centre at Yorktown Heights in New York asked whether answering certain questions
require more resources- in space, time or energy-than are available in the
entire Universe. Consider, for example, the state of the Universe as a whole.
In a classical
(non-quantum) model, it is possible in theory to describe the evolution
of the Universe by specifying its initial conditions-the precise state of
every particle an instant after the big bang, say. Then the equations of
physics will allow you to deduce all future states.
However, to specify the initial conditions you have to record
a list of numbers for every constituent particle. Are there enough particles
available to do this? It's a moot point. Even more problematic is the issue
of what would happen if you disturbed the motion of a large proportion of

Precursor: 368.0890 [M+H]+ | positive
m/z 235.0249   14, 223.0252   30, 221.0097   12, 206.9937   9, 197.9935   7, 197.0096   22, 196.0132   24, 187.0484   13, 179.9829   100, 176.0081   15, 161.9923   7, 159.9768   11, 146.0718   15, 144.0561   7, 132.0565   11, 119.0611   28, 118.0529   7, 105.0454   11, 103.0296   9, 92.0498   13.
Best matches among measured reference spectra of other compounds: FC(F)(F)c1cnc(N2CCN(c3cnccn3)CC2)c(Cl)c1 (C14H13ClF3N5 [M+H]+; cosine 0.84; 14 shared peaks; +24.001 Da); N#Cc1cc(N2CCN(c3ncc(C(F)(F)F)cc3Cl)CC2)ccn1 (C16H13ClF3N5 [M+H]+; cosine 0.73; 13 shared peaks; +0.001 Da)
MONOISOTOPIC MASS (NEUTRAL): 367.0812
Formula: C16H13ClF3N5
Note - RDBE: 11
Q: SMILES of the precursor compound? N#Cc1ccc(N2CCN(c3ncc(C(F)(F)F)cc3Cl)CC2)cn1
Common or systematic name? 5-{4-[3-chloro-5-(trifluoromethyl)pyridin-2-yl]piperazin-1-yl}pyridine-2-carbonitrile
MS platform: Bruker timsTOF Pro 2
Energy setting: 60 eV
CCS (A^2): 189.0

the particles in the Universe in the mere act of recording those initial
conditions : arguably, the future you predicted would be disturbed by how
you set up the computation. It seems likely that trying to predict the behaviour
of a system as complex as the Universe, while carrying out the prediction
inside that system, is a self- defeating task.
Frontiers of knowledge
Other examples of scientific limits involve genuine no-go areas
: what you want to do sounds reasonable, and you can imagine doing it-it
just happens not to be possible. Travelling faster than light, time travel
(perhaps), or visiting a black hole and getting out again in one piece are
just not on.
These "genuine" limits have to be carefully distinguished from
what quantum physicist James Hartle calls "false limits". It is impossible